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Huntington's more common than thought

30th June 2010

Medical experts have warned that the brain condition Huntington’s Disease (HD) is at least twice as common as was previously thought.

The genetically inherited condition currently affects at least 6,700 people in England and Wales but researchers writing in the Lancet say stigma means families disguise the condition, or deaths are mis-recorded.

The condition affects muscle co-ordination, leads to cognitive decline and there is no cure.

However, specialists point out that various treatments can help improve the symptoms.

People with the mutant gene will develop HD and their offspring have a 50% chance of inheriting it.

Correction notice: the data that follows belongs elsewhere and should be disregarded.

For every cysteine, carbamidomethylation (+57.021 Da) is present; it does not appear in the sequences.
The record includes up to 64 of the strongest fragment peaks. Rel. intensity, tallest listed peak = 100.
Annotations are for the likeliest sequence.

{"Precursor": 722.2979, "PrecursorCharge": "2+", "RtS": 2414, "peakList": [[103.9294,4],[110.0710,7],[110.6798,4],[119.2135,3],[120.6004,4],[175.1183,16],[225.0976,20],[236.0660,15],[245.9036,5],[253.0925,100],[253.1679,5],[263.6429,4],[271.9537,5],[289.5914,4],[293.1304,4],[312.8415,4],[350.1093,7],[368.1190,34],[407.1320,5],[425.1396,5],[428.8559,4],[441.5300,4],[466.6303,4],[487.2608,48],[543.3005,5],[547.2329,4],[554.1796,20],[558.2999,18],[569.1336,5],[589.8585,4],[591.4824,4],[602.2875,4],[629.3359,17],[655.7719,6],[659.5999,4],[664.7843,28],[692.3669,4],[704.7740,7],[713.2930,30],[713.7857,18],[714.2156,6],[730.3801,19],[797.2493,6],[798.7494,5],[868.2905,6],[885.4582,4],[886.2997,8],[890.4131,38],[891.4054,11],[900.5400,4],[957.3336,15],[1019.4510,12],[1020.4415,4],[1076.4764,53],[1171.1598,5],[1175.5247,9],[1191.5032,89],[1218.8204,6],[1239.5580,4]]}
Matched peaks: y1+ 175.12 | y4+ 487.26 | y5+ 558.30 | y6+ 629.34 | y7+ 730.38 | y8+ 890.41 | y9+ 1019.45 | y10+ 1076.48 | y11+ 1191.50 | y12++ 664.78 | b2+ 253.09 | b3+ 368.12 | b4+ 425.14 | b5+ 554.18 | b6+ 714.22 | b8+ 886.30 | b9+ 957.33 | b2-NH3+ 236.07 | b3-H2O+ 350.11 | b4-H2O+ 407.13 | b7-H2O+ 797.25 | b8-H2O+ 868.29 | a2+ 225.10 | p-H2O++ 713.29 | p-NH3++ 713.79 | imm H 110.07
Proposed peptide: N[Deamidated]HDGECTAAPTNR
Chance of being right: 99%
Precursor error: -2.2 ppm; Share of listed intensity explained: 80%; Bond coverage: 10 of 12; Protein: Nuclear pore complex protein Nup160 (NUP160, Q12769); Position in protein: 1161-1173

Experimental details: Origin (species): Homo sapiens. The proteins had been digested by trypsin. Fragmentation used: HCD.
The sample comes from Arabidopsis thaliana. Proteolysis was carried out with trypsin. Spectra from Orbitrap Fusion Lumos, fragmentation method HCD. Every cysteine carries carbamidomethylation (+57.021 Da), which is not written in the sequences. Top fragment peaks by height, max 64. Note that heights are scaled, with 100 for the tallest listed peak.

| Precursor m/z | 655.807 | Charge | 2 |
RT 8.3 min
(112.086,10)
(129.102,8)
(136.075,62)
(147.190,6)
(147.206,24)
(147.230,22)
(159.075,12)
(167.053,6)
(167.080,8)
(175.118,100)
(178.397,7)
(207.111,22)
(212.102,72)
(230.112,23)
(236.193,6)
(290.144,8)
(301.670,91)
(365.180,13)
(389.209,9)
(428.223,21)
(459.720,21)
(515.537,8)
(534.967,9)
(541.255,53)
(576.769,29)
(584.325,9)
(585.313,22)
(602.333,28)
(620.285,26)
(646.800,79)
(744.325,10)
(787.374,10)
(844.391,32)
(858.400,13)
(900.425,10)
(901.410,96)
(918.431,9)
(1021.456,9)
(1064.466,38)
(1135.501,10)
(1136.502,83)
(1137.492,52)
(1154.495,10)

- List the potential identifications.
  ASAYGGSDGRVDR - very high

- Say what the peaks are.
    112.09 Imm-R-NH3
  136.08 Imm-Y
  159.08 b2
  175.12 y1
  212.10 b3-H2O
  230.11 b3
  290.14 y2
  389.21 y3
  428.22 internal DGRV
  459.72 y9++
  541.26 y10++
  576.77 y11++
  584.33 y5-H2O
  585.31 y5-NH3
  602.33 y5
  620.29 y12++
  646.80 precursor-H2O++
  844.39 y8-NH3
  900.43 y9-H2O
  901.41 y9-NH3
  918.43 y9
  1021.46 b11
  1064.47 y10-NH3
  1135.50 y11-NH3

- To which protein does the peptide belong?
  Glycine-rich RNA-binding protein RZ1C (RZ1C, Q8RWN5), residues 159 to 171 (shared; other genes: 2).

Writing in The Lancet, National Institute of Health and Clinical Excellence (NICE) chairman Professor Sir Michael Rawlins says there needs to be greater understanding and awareness of HD.

He has taken up the cause of HD in his capacity as an honorary professor with the London School of Hygiene and Tropical Medicine and MPs and peers are launching an All Party Parliamentary Group devoted to HD.

Prof Rawlins said: "The Huntington's Disease Association currently cares for 6,702 people in England and Wales with symptoms. Specialist neurologists have referred all of them, so their diagnoses can hardly be in doubt. From these numbers alone, the minimum prevalence in England and Wales must therefore be at least 12.4 per 100,000.”

Professor Rawlins also criticised insurance companies for penalising those at risk.

A genetic test for HD was identified in the early 1990s - but many people with a family history prefer not to know if they are carriers.

 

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